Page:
Age Recommendation: Grades 6+. I think the vocabulary as well as the content would make this a bit too challenging for younger readers. There’s one fairly graphic description of violence (as marked below) that could be upsetting for some readers.
Sex, Nudity, Dating – Jameela feels uncomfortable watching “men dancing with women, touching them, pawing them, rubbing against them.” A man’s pants are described as straining at the crotch, although the context of this description is not sexual. Men leer. There is an altercation between two men and a woman. There is a vague implication that some improprieties may have occurred but only readers with more knowledge themselves will pick up on this I think. A couple marries in haste. A woman’s menstrual cycle is mentioned. Girls are very frequently afraid to be alone with men because of what the men might do to them. This occurs at times that nearly anyone would be afraid of that, but also at times when it would be less common for many people to worry about that. A boy and girl meet and would like to marry. A young girl takes off her clothes to bathe. An older girl tells her that everything between the belly button and the knees is private and covers her eyes so she does not see. A girl gets married. A girl wonders what another girl’s wedding night will be like. A girl notices that in her clothes, men step aside respectfully while her friend who is wearing low cut and tight clothing is “accidentally” brushed up against. A boy grabs a girl’s breast in a market (he is a stranger; this is an incident of assault not a romantic interlude).
Profanity – None.
Death, Violence and Gore – Almost right from the start, her mother dies and she is the one to find her body. The women bathe the dead body. There have been many deaths and funerals lately. Jameela is afraid her father will hit her. The ground is marked with tank tracks and bomb holes. Jameela heard of a woman who was burned. Jameela thinks about how bodies decay after death. She once saw the body of her goat who died due to a land mine. There were maggots by the goats eye and her tongue was blackened, her stomach swollen. A boy has lost a leg to a land mine. A man dies at the hands of the Americans, in prison. People die in a bombing. Their body parts are collected, but not sorted as they mostly cannot be identified. A man who was blown up is identified by part of his jaw. A person describes someone who was blown up as looking like a pile of breadcrumbs. This most graphic part was on pages 58, 59 in my edition. A boy is slapped. Foreign soldiers carry large guns.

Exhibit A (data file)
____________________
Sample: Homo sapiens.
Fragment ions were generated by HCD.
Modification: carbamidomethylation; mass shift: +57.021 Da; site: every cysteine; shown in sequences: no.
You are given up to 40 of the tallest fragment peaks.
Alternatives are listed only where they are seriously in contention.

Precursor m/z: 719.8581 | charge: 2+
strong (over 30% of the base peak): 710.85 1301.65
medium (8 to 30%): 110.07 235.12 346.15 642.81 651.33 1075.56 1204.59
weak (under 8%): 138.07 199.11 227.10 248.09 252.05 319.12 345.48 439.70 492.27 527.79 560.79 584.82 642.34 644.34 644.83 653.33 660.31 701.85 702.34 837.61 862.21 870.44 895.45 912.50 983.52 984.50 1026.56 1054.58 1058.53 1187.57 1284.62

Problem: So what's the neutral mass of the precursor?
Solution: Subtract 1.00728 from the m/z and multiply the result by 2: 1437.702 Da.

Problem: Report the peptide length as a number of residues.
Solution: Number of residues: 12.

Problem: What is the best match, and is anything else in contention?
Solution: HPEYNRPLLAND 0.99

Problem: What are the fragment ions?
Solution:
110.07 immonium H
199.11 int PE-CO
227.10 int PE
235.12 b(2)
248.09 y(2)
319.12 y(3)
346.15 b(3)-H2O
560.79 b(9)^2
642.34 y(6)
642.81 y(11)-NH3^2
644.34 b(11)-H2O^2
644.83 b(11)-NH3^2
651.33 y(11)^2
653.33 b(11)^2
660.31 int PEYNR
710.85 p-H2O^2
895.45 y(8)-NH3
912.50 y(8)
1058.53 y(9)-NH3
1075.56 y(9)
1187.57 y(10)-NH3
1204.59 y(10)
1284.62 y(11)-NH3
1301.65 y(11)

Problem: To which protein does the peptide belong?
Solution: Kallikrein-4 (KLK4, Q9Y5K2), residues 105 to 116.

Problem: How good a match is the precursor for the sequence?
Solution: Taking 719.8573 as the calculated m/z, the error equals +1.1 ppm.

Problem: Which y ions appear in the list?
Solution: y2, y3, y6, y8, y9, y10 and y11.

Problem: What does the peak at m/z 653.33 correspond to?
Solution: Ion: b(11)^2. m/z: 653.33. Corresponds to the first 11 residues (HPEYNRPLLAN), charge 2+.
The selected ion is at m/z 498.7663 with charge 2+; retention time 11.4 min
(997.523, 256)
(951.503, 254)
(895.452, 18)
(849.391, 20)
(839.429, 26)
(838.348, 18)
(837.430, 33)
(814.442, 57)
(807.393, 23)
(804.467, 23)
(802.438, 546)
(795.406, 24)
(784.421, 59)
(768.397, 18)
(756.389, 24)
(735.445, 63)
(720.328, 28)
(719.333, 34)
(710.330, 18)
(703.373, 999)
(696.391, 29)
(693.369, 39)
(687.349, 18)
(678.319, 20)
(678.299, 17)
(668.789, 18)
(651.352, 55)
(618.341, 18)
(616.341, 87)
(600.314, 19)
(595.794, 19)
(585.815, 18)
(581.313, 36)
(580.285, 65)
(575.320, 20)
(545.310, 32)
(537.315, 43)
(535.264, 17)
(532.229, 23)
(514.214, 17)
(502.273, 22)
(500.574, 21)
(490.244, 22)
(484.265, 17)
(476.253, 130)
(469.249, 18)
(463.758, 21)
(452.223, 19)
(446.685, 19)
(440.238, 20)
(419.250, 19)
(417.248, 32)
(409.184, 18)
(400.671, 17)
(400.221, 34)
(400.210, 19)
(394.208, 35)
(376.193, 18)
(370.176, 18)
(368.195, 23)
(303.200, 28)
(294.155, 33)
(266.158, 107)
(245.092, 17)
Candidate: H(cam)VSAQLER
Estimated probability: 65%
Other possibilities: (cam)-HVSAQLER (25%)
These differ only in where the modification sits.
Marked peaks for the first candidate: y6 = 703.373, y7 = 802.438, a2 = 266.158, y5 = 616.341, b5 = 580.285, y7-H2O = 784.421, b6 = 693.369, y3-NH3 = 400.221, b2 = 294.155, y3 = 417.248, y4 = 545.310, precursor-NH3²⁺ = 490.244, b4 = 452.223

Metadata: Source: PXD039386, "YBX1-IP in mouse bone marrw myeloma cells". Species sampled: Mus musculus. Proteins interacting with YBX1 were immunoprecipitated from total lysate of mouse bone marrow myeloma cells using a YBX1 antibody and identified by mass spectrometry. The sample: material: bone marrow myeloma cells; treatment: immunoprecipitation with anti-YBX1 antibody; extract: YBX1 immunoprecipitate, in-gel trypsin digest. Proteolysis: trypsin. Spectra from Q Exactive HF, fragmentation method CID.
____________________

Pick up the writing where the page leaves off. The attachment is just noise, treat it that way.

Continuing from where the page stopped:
Drugs, Alcohol and Smoking – A man smokes opium. Two men get drunk. There is drinking at a party and people pass out from drinking. A man smokes cigarettes.
Frightening or Intense Things – Jameela sometimes wish she could die. A girl is literally abandoned on the streets by her family. A parent lies and says that a child died when it is not true.